I know I am far from suffering alone when I talk about sleepless nights whether you are suffering from chronic pain or not. Once the cycle of disbelief that you will sleep through the night sets in then your brain is already warning you that it’s going to be the same every night.
There are hundred’s of blog posts and websites on how to get a better nights sleep. I don’t know about you, but I have spent plenty of money on investing and trying different tactics to help with my sleep.
Most nights I manage to get off to sleep without a problem once my amitryptyline has kicked. I always seem to feel so exhausted that I try to convince myself that this will be the best nights sleep I have had in ages. Admittedly over the last six months the persistent pins and needles from my trapped ulnar nerve combined with my low back and neck pain, has woken me up continuously every night without fail. But I honestly convinced myself that once the elbow surgery was done I would be able to get a better nights sleep.
For the first couple of nights after the surgery I was obviously woken up more with the pain from the surgery but I only had a light sedation so I felt sure after a couple of days that things would start settling down again. How wrong could I have been. The nights are sooooo long when you are constantly waking up and then the mornings seem a blur and a haze seems to envelope my eyes and I find it harder and harder to concentrate for longer than a couple of minutes. All I want to do is fall asleep sitting upright.
According to Wikepedia Sleep deprivation is the condition of not having enough sleep; it can be either chronic or acute. A chronic sleep-restricted state can cause fatigue, daytime sleepiness, clumsiness and weight loss or weight gain. It adversely affects the brain and cognitive function.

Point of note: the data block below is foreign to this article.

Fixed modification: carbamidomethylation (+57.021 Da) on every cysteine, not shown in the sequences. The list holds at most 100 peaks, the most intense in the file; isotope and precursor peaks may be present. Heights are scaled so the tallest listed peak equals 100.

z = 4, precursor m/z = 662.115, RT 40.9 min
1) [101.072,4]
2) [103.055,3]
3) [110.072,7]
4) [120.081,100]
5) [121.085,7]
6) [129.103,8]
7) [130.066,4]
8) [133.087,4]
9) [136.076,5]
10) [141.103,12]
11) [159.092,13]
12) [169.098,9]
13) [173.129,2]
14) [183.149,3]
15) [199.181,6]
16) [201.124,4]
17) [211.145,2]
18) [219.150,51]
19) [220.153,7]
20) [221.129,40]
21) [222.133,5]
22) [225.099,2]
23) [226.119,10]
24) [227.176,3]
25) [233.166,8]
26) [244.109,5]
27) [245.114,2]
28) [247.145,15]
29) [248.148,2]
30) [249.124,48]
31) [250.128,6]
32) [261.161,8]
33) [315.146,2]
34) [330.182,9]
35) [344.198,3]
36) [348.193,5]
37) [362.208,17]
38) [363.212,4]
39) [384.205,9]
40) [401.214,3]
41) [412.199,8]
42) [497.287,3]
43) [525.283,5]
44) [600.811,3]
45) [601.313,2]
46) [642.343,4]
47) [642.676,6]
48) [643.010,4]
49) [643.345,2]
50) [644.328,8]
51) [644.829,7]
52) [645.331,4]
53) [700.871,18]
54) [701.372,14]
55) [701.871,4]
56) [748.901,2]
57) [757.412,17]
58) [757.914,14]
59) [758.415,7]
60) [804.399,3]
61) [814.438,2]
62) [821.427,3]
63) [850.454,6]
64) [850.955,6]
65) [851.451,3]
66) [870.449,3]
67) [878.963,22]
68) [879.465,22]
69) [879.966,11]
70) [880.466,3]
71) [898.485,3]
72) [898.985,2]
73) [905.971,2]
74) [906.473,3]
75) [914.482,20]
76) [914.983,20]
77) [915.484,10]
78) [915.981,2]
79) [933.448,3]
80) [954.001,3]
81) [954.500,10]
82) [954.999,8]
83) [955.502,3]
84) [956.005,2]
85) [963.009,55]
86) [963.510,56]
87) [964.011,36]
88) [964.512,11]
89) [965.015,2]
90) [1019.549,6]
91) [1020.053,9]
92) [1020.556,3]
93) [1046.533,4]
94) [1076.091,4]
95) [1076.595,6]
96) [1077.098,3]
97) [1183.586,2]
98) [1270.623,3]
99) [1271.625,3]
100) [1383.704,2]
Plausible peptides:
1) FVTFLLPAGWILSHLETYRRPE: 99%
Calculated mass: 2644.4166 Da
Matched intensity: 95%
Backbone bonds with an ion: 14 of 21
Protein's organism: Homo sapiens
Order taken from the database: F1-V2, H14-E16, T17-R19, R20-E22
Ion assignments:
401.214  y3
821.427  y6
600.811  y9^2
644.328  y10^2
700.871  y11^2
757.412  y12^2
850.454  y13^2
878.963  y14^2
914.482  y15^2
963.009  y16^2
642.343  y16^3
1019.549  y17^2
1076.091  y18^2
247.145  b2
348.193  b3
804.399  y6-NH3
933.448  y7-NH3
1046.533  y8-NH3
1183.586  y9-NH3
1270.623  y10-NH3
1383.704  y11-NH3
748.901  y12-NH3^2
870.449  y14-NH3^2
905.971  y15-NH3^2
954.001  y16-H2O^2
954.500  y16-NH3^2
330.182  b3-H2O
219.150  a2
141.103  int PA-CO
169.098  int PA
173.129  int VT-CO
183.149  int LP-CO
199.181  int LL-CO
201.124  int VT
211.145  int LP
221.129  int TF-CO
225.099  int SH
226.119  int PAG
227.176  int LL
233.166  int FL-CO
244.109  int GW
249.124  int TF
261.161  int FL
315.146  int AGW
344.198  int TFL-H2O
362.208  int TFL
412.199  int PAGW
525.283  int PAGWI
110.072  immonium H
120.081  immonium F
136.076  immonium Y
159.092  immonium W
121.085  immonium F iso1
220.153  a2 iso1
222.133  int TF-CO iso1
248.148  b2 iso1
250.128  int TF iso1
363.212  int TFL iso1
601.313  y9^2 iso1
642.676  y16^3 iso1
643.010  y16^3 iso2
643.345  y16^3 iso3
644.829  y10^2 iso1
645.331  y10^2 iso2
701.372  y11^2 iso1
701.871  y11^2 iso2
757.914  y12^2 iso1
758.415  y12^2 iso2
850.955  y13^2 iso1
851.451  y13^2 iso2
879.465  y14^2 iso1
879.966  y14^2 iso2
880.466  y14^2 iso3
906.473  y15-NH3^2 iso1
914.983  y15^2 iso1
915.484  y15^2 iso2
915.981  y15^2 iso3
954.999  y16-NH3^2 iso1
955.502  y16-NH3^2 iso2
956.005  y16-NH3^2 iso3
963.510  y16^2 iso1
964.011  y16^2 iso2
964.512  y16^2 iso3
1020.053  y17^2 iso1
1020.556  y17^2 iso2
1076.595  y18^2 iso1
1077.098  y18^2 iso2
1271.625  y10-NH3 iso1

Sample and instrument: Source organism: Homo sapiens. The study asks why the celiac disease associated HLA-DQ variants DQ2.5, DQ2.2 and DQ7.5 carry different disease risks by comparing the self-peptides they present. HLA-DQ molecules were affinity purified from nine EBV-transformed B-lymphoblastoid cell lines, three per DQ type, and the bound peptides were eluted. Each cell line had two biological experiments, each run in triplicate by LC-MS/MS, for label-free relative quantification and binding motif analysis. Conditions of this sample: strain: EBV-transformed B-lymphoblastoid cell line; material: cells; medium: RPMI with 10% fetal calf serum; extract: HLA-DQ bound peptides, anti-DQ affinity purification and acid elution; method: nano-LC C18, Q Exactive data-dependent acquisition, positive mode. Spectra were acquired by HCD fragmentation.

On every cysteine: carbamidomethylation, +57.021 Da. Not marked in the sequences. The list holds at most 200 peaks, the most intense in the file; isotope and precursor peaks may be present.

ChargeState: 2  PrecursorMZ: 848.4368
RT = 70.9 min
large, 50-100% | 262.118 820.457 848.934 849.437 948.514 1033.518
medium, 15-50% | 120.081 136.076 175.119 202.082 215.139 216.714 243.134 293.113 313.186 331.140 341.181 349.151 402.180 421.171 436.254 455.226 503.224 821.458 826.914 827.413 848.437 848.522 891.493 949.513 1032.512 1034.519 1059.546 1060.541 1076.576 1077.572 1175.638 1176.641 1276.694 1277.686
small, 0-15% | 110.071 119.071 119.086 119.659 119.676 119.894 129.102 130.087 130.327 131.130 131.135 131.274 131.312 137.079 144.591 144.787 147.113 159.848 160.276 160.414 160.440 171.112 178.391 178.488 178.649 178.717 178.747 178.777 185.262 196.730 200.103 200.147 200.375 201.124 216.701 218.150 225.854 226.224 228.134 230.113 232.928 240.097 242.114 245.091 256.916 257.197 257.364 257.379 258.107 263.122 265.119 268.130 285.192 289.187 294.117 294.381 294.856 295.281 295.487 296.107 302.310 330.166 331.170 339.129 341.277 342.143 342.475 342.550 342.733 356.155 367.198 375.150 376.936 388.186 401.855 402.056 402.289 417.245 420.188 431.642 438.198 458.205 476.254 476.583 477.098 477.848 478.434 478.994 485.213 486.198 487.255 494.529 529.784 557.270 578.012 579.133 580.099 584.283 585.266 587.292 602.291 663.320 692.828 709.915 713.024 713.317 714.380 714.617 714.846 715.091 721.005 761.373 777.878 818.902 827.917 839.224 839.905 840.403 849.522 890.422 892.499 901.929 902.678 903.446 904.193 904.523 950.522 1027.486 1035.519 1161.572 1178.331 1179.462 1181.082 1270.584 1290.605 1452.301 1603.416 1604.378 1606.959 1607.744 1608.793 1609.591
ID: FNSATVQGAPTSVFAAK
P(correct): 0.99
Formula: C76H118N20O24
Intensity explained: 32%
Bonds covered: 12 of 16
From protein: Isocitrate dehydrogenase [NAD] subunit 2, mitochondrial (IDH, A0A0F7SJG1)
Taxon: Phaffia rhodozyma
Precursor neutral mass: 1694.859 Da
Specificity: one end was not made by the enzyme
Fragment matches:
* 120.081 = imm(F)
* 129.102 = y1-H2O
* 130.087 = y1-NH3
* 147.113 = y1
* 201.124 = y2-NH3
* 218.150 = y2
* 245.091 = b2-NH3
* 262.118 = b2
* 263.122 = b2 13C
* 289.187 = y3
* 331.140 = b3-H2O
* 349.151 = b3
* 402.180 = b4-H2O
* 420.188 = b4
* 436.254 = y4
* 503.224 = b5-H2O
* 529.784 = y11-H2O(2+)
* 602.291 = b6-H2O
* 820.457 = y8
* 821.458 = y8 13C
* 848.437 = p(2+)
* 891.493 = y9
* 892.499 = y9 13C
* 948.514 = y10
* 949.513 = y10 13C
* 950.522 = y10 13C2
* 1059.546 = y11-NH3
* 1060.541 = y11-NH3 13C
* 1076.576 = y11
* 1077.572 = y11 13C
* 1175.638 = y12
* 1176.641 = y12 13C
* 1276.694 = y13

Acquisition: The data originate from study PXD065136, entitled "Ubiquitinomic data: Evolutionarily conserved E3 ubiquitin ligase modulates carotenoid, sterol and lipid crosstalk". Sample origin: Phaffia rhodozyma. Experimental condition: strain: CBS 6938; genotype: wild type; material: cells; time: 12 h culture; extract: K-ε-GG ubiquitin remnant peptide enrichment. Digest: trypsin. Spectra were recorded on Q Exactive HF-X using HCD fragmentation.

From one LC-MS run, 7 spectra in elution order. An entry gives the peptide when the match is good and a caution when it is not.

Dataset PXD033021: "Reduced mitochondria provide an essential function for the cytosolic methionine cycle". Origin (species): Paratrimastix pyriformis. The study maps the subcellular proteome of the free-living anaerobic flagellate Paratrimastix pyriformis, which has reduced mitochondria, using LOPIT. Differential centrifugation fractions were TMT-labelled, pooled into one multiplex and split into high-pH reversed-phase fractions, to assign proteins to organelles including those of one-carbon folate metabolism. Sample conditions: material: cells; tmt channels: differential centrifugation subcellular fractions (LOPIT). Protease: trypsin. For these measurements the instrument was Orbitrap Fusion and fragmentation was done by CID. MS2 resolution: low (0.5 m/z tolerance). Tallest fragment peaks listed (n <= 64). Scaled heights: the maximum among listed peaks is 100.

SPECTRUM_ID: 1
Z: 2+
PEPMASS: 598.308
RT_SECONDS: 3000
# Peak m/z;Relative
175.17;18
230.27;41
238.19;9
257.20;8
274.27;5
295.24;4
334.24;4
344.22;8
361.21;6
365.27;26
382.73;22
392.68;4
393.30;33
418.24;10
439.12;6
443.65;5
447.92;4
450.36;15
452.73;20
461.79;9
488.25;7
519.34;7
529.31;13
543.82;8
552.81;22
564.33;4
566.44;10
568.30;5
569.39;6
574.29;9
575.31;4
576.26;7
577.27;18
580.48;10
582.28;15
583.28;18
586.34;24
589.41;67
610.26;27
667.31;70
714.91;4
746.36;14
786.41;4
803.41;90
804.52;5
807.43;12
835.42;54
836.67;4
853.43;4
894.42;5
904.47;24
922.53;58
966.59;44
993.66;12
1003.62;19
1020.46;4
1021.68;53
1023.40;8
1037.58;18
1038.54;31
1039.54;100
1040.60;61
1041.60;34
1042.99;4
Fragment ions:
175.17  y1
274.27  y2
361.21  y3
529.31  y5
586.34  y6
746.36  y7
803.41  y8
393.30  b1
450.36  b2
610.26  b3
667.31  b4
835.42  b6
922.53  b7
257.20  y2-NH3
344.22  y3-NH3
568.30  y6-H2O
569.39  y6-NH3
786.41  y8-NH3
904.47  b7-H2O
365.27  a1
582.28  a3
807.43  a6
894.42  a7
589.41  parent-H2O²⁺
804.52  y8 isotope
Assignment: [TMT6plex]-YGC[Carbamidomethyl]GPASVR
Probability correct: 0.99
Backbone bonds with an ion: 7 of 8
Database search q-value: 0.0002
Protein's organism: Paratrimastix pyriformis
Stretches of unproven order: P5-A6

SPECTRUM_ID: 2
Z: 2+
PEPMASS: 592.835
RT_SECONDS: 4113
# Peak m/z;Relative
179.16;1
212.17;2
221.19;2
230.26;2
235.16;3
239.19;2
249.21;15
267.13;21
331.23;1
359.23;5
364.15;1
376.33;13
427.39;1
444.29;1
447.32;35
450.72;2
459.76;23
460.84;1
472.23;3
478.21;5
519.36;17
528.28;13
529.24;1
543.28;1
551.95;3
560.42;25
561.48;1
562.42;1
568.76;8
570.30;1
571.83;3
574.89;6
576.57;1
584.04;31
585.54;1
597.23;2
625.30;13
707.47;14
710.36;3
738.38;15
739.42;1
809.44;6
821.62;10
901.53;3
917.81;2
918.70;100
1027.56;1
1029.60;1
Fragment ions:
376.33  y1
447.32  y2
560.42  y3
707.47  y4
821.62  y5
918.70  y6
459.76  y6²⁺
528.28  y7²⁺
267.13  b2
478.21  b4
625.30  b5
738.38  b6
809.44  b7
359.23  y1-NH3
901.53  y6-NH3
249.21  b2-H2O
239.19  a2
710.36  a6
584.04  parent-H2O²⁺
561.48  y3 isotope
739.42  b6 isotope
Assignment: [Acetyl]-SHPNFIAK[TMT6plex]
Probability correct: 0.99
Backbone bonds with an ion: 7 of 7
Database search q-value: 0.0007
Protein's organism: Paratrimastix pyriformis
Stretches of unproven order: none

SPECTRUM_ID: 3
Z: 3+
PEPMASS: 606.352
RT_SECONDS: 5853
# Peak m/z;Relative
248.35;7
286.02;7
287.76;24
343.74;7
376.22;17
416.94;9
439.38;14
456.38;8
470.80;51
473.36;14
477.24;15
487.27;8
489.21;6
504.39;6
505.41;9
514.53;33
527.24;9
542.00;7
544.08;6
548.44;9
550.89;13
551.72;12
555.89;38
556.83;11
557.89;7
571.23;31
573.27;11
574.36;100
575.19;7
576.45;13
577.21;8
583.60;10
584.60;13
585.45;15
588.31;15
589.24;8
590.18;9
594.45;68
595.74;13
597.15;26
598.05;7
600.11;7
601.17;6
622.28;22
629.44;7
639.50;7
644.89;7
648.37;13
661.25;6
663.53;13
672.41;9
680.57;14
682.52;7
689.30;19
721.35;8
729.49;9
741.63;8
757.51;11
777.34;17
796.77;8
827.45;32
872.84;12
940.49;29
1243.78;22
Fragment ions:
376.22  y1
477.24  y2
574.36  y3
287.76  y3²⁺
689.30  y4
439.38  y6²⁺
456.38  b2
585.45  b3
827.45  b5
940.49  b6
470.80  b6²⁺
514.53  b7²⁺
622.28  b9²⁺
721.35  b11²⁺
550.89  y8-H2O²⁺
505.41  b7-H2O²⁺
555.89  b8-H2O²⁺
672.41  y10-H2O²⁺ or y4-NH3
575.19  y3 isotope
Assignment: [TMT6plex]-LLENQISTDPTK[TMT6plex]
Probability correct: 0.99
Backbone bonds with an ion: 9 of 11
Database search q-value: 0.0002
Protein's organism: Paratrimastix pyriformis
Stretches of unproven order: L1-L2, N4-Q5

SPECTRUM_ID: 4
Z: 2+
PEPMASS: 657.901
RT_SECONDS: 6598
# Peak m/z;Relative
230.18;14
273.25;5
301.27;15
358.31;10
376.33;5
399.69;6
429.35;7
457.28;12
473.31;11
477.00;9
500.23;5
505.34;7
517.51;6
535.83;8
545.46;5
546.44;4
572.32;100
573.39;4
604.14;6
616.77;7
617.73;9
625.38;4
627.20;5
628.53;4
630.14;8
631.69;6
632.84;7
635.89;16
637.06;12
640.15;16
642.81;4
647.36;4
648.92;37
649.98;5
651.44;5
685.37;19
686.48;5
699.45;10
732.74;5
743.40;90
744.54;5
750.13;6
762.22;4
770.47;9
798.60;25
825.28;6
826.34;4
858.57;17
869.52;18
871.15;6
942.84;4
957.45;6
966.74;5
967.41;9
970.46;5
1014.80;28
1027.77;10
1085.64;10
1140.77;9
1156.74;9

I’ve tried caffeine first thing and find that does wake me up pretty quickly and the shower is a blessing in disguise but before the clock has struck eleven I am already desperate to nod off. The best time of the day for me seems to be after an afternoon sleep (which I have daily) at around 4pm when I always have a cup of tea and a biscuit. My surge of energy then makes me want to do a million things all at once and I really wish I could feel like this first in the morning instead of late afternoon, but I guess if this is how my body works then I shall just have to accept it this way.
One good side to this is that I am always the party animal at night when we go out and in fact a lot of people I know think I must be joking when I complain about how the lack of sleep and pain makes me feel as I always seem to be on top form when they see me. Little do they know that this little dormouse has to work very hard to have her bit of fun time in a 24 hour period.
According to an article on WEB MD Charles Bea, MD says that ‘there is a link between pain and sleep problems, exactly how the two conditions are connected varies from person to person. “You have to determine what is the chicken and what is the egg,” he says. “Is pain a manifestation of, or made worse by, a sleep disorder or is pain causing the poor quality of sleep?”
Charles Bae, MD, a neurologist in the Sleep Disorders Center at the Cleveland Clinic in Ohio, puts it this way: “Pain can be the main reason that someone wakes up multiple times a night, and this results in a decrease in sleep quantity and quality, and on the flip side, sleep deprivation can lower your pain threshold and pain tolerance and make existing pain feel worse”.
So what’s the answer – Spine Health say that “Psychological techniques. Meditation, cognitive behavior therapy, and deep breathing exercises are some of the more common practices.Sleep medications. Specifically designed to help with sleep, these medications may be considered by themselves or along with other strategies in certain circumstances”, may help with your sleep pattern.
Arthritis Health says that “Positive bedtime habits and environment changes include:
- Using a high-quality mattress with comfortable sheets and blankets
- Eliminating light and noise from the bedroom, including glare and sounds from electronics; a sound machine that generates white noise may help mask outside noises (people will often use a fan for this purpose)
- Lowering the temperature in the bedroom to 68 degrees or lower
- Using deep breathing or progressive muscle relaxation techniques (tensing and then relaxing muscle groups in sequence)
- Using a biofeedback device to help individuals recognize signs of tension and actively work to relax muscles, slow breathing, and calm down
- Going to bed at the same time every day
- Getting up and doing something calming if sleeplessness sets in, returning to bed only once feeling tired
If you have any unique suggestions on how to get back to sleep after being woken up with pain then please let us know so we can all try it.